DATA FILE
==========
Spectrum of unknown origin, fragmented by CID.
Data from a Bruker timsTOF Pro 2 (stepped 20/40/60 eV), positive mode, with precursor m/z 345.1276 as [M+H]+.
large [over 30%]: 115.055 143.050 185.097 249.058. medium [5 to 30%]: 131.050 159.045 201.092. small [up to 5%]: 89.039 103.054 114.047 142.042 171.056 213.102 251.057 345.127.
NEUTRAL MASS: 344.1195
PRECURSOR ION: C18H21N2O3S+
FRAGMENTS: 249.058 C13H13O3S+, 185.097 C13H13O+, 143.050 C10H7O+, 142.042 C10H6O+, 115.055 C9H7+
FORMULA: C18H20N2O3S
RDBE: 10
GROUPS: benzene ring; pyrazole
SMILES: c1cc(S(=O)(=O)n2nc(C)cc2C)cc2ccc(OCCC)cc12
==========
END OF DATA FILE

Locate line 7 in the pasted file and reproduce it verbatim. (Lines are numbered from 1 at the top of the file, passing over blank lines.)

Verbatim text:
FORMULA: C18H20N2O3S